No mention is made of Hartman's evangelistic activities, which largely pre-date this diary. He often reports in detail the topics of sermons he has heard, many of which directly concern the war and patriotism, even before Pearl Harbor in December of 1941. He tells about a 1939 Thanksgiving sermon on "God and the American Way," and an October 1940 sermon on God and Americanism in general. Two evangelists' deaths are noted in short entries: Aimee Semple Mc Pherson, October 13, 1944; and Gipsy Smith, August 5, 1947.

The financial ledgers are a parallel log of income and expenses. The volume for 1929-1932 is interesting for its reflection of the economy from the months before the stock market crash to the middle of the Depression's nadir. The volume for 1951-1954 contains brief eulogies of both Rev. and Mrs. Hartman, written by members of the family.

Dates

  • Created: 1901-1958

Conditions Governing Access

There are no restrictions on the use of this collection.

Extent

2.00 boxes

Biographical or Historical Information

Ira Everett Hartman was born September 6, 1867, on a farm near Polk City, Iowa, the fifth child of Joseph S. Hannah Elizabeth (Russell) Hartman. In 1885, the Hartmans and four of their children moved from Iowa to the Dakota Territory, where they homesteaded hear Tripp. The family soon returned to Iowa where Ira became a student and railway telegraph operator.

On July 18, 1891, he married Minnie Elizabeth Kaster (1871-1954), daughter of Friedrich and Minnie (Hildebrand) Kaster, who were German immigrants. Throughout the decade, he worked as a carpenter, paper hanger, and painter to support his wife and children: Jesse Ray (1893-1979) m. Bertha Nelson, Lillian Victoria (1894-) m. Fred Smith, Verna Viola (1897-1979) m. George Ellicott, and Margaret May (1903-1971) m. Clarence Mitchell.

About 1899, Hartman became a Christian and shortly enrolled in a four-year seminary course, which he completed in three years, and was then ordained in the United Brethren Church at Goodell, Iowa. Hartman served Iowa congregations in Des Moines, Ventura, Lovilia, Stilson, Goodell, and Dumont. In 1909, the failing health of Mrs. Hartman necessitated a different climate, and the family moved to Colorado where Hartman served as a supply minister in the Manitou Springs area. Later, he was pastor in the United Brethren Churches of Mead and Delta, Colorado; Bayard, Nebraska; and Niwot and Yuma, Colorado, after which he retired from the active ministry although yet a young man.

In 1913, the Hartman family moved to Longmont, Colorado, where Ira set himself up as an optometrist. Although no longer in the pastorate of any one congregation, he continued to preach as an evangelist throughout the area. A list of the Iowa and Colorado towns in which he preached can be found on the Chronology page in this guide.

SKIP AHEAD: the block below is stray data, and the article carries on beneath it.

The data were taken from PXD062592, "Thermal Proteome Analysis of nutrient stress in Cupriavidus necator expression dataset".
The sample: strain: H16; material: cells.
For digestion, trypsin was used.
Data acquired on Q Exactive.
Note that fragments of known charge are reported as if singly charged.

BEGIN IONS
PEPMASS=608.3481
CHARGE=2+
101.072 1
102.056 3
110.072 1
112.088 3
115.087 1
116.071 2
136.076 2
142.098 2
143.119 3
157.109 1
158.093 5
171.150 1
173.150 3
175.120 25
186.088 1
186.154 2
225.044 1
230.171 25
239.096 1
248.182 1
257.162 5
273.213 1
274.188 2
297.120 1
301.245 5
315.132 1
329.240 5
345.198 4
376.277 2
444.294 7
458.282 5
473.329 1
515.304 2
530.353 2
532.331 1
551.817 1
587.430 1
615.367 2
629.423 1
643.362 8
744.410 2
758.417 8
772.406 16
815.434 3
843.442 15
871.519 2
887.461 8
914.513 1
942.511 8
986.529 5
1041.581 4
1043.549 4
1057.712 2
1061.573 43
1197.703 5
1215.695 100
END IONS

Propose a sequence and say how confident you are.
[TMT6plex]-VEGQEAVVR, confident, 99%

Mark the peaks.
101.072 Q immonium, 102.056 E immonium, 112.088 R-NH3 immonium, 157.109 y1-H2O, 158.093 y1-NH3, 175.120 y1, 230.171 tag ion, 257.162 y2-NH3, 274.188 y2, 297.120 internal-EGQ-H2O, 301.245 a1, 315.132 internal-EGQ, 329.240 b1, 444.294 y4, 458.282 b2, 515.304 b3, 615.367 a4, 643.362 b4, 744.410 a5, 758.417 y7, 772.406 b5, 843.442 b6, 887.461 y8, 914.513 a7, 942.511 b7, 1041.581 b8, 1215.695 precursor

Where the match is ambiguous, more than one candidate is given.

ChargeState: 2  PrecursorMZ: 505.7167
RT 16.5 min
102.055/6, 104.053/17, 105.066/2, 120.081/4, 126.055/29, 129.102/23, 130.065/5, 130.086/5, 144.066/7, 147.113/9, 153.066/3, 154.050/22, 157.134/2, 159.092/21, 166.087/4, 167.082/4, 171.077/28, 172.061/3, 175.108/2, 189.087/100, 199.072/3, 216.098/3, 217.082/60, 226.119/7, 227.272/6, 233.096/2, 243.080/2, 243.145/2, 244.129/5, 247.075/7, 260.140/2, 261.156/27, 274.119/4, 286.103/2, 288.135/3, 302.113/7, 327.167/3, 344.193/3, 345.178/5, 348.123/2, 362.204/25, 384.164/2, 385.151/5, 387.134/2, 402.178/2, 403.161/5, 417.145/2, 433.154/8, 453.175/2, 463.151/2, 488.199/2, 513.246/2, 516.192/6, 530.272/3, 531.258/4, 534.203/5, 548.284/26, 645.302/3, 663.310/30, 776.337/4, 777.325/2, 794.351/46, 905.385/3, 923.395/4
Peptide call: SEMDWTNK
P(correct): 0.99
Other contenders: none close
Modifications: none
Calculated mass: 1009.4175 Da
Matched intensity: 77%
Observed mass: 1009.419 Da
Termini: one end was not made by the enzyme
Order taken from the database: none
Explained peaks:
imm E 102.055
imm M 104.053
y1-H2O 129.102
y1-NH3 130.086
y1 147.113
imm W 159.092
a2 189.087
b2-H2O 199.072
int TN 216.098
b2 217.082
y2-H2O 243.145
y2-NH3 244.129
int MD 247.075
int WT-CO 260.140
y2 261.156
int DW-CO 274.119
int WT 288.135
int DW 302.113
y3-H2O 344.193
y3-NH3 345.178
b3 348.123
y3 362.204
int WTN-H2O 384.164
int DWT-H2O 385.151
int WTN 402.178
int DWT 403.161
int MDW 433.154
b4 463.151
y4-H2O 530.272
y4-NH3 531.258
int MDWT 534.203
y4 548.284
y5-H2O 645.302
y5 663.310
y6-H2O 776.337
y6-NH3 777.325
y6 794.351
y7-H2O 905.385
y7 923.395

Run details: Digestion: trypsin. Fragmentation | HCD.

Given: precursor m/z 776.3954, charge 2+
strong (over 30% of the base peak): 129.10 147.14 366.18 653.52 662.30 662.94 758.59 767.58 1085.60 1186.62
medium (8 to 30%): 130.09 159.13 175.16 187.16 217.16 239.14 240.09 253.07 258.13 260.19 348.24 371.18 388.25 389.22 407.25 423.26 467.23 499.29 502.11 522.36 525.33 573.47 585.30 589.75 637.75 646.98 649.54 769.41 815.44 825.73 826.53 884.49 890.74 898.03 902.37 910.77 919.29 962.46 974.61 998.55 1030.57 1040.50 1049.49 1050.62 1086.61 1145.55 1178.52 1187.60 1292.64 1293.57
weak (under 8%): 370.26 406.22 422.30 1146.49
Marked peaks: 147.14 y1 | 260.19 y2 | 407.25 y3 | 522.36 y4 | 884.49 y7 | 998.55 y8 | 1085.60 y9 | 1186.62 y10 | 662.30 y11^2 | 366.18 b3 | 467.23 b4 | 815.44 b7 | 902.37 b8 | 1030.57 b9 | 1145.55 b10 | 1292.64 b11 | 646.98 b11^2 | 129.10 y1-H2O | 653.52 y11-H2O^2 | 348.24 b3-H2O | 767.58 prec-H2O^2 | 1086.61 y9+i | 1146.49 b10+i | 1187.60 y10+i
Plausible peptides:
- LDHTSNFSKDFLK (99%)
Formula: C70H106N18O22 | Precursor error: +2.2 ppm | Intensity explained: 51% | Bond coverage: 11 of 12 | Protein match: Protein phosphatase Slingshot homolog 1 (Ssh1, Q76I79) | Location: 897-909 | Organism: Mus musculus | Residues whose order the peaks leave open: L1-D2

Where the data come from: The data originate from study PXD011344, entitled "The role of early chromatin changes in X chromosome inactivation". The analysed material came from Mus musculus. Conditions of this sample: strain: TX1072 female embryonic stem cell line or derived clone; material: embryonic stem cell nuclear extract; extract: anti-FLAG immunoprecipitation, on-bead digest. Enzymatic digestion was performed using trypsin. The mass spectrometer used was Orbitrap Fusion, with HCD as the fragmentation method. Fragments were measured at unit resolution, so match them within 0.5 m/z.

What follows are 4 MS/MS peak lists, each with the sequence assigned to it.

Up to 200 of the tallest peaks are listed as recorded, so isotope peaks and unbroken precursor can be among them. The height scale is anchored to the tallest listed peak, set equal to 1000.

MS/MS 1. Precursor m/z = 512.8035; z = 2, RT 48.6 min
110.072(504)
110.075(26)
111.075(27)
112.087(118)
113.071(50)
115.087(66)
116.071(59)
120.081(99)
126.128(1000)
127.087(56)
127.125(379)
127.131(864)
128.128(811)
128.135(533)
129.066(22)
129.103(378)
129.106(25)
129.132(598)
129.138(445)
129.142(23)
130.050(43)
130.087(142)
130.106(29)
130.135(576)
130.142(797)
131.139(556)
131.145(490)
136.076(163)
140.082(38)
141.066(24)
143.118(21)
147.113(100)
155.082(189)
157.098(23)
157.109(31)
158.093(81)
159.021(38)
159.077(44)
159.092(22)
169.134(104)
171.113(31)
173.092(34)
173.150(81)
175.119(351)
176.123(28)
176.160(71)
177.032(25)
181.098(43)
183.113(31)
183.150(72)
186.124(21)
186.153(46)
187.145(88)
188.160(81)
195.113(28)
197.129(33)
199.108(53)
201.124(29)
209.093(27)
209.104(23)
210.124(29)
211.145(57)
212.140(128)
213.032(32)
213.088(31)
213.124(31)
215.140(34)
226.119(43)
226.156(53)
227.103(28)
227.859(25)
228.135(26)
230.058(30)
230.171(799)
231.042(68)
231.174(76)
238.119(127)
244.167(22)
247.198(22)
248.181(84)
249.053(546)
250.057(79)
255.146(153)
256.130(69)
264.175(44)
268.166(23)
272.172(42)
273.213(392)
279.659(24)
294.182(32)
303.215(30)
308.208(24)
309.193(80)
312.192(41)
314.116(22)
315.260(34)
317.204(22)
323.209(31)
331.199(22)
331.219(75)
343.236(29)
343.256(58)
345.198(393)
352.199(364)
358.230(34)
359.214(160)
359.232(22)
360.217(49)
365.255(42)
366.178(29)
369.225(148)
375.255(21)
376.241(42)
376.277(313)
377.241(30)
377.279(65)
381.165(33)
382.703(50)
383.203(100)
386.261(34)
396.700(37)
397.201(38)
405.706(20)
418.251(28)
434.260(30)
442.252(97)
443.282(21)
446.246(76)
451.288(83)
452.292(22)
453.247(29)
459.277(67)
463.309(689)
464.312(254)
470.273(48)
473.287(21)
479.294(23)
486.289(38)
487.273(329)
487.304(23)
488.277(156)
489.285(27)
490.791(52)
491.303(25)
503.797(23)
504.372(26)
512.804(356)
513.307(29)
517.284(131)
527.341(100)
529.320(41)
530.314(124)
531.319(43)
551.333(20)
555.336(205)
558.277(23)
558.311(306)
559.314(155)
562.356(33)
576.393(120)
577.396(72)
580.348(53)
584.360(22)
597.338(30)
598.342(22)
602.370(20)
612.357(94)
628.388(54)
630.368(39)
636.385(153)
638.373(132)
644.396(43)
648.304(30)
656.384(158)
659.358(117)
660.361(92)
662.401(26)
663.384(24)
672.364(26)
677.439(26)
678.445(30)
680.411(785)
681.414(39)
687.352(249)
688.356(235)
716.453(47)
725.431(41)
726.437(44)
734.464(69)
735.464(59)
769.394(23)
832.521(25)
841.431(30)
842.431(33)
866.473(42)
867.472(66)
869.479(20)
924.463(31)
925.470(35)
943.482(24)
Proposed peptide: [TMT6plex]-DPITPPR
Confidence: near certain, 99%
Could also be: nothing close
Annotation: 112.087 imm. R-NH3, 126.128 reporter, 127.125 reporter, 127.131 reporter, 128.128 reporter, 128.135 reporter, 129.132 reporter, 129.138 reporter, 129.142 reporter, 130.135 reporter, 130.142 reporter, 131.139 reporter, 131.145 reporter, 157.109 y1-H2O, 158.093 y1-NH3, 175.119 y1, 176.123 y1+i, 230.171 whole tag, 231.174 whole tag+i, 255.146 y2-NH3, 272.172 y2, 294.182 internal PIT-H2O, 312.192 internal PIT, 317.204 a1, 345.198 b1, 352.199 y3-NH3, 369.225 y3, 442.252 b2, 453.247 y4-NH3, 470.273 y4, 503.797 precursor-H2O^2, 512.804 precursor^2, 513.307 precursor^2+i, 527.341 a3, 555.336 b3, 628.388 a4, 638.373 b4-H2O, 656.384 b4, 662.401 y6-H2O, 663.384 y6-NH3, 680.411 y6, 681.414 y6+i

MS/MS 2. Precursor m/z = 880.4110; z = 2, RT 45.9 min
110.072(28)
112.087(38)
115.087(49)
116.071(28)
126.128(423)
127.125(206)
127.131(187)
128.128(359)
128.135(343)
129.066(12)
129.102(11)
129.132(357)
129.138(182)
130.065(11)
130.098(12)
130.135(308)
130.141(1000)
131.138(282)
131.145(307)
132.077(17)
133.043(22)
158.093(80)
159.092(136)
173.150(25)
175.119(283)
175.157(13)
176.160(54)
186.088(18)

In July 1951, the Hartmans celebrated their sixtieth wedding anniversary. Less than a month later, on August 10, Rev. Ira Hartman died at their home in Longmont. His widow died October 16, 1954, in the same house; they are buried in Mountain View Cemetery, Longmont.

CHRONOLOGY

From notes on his sermon outlines, Ira E. Hartman preached in the following places:

IOWA

Lovilia - December 1905; April, July, September, October, November, December 1906

Coal Creek - October, November 1906

Edwards - October, November 1906

Carmel - January 1907

Goodell. - May, December 1907; January, February, May 1908; February 1909

Stilson - February, May, November, December 1908

Dumont - May, July 1909

Ventura - October 1903; August 1931

COLORADO

Mead - November, December 1909; January, July 1910

Dilly Chapel (west of Johnstown) - April 1910

Longmont - November, December 1914; February 1915; April 1916; 1919; 1922; 1923; 1947; 1948; 1950; and many other times

Berthoud - 1910; 1926; 1927

Loveland - 1923

Johnstown - 1927

Lake View - April 1910

Grover - January 1919

Peetz - May 1916; 1918

Padroni - 1916

Buckingham, Marcy - 1920

Eckley - December 1916

Genoa - December 1914

Flagler - 1918

Seibert - December 1915; June 1916; May 1920

Stratton - 1912; 1915; 1916; 1923

Holyoke - July 1916

Bryant - 19??; 1917

Soddy - December 1919

Plain View - 1917

Pleasant Valley - 1916; 1917; 1922; 1923

Kit Carson - 1916; February 1919

Arlington - November 1919; December 1922

Kansas Valley - December 1922

Roggen - April 1916

NEBRASKA

Bayard - February, March 1912

Crete - June 1919

Lamar - 1919

Accruals and Additions

These materials were received by the Billy Graham Center Archives from the Hartman family in August 1980, and December 1980.

Accession 80-101, 80-159

September 5, 1980

Galen Wilson

M. Buffington

S. Kouns

February 20, 1981, revised

Galen R. Wilson

M. Buffington

S. Kouns
Title
Collection 137 Papers of Ira E. Hartman
Description rules
dacs
Language of description
English

Repository Details

Part of the Billy Graham Center Archives Repository